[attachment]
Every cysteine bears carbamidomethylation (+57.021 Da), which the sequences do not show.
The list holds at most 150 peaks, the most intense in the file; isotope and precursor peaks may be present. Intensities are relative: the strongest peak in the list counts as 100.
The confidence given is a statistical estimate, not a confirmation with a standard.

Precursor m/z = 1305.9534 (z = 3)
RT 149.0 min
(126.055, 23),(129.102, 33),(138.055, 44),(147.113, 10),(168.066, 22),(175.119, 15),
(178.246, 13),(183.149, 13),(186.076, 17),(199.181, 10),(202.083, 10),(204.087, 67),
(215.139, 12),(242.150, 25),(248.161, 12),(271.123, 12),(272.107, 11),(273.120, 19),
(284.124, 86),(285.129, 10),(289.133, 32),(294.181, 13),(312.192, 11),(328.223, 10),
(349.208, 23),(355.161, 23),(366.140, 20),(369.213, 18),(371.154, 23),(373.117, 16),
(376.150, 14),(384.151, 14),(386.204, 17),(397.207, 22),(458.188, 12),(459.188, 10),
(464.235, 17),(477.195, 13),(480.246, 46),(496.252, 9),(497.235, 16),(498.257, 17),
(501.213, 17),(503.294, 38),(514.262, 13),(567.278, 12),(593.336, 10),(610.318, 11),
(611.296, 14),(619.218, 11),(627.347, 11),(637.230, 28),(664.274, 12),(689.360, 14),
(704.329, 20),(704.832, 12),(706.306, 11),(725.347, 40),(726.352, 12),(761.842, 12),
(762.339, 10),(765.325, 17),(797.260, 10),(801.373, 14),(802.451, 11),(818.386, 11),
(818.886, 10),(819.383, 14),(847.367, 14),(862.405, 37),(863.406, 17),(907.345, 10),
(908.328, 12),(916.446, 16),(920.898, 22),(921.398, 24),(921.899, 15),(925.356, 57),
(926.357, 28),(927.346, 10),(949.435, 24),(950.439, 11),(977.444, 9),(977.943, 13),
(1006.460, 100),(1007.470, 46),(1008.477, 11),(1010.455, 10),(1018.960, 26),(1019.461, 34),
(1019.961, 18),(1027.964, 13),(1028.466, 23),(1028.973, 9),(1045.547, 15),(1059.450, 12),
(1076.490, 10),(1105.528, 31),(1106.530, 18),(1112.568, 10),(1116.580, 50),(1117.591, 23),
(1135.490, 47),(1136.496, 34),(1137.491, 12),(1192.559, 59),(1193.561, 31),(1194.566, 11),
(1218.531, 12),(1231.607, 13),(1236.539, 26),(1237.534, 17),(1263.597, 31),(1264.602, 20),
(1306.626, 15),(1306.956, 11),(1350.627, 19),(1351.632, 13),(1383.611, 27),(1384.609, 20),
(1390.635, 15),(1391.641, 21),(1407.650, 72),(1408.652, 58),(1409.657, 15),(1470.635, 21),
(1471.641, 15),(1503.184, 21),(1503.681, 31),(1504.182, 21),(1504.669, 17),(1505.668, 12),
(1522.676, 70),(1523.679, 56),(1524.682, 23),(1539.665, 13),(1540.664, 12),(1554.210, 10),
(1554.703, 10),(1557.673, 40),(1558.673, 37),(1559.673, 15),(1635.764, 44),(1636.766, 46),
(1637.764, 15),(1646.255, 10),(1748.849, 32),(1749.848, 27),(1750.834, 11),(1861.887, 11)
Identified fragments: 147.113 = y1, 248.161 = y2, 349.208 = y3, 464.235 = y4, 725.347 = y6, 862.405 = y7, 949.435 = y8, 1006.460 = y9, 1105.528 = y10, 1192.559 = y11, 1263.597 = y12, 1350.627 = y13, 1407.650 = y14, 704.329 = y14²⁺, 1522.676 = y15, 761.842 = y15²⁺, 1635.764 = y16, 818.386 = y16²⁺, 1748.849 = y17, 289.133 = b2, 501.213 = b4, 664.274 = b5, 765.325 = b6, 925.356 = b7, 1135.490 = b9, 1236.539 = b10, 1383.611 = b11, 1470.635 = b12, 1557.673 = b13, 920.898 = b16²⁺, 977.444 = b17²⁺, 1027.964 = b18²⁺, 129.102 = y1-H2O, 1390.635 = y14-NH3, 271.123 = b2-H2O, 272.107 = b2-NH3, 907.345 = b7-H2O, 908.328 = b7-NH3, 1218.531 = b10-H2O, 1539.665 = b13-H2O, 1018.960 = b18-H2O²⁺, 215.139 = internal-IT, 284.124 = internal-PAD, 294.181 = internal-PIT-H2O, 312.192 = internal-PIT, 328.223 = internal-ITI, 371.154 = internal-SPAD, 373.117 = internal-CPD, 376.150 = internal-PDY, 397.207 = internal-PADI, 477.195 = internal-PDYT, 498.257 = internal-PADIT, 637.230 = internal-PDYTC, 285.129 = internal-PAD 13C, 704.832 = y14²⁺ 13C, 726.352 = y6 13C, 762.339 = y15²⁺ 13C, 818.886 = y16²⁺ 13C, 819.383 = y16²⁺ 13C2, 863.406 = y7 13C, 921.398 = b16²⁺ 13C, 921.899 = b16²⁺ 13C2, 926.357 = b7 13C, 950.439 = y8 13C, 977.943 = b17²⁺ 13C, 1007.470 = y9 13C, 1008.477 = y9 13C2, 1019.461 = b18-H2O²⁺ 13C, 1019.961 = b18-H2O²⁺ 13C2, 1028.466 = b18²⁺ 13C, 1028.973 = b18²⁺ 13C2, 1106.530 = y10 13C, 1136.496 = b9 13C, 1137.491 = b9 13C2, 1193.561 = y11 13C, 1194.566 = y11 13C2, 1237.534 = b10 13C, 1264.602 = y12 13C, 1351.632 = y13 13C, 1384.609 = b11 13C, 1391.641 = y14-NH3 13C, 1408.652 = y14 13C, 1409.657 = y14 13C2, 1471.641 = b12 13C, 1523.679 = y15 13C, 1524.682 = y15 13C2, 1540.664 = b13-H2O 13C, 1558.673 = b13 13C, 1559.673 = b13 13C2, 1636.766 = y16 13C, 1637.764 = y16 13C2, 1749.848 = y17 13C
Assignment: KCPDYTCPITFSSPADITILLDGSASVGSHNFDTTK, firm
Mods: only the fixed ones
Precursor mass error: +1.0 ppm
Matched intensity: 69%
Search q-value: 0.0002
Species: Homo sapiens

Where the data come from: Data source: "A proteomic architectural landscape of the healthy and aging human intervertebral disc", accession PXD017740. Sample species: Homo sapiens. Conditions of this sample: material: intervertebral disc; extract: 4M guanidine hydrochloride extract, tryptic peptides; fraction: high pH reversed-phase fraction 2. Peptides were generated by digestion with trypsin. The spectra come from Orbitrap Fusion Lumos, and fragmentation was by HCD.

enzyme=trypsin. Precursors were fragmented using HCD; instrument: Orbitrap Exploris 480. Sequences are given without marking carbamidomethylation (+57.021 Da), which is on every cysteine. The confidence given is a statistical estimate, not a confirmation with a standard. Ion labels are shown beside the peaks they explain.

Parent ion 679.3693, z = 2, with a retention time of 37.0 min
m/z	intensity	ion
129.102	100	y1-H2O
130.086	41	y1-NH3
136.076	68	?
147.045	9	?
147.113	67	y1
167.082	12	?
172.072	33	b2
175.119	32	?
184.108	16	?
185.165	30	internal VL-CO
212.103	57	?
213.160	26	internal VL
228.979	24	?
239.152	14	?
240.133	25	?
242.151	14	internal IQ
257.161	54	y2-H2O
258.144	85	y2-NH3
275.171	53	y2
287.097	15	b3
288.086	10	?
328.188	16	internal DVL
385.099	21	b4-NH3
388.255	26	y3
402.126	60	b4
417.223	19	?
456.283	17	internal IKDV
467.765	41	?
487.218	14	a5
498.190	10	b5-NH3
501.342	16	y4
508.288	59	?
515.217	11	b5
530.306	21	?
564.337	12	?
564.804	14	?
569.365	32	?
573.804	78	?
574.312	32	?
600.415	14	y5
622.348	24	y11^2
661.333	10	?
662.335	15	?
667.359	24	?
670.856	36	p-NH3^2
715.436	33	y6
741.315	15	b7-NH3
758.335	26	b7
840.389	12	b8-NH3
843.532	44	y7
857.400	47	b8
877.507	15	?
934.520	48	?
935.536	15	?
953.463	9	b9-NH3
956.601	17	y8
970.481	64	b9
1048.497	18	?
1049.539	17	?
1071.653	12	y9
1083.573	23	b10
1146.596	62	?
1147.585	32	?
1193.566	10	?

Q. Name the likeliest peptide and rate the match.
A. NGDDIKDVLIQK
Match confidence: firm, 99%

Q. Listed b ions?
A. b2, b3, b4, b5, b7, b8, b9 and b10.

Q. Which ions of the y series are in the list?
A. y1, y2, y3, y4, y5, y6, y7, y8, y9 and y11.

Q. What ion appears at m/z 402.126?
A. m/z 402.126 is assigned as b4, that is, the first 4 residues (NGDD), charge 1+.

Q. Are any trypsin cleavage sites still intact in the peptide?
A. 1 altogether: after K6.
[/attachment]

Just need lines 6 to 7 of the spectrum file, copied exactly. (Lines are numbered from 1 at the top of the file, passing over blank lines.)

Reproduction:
(126.055, 23),(129.102, 33),(138.055, 44),(147.113, 10),(168.066, 22),(175.119, 15),
(178.246, 13),(183.149, 13),(186.076, 17),(199.181, 10),(202.083, 10),(204.087, 67),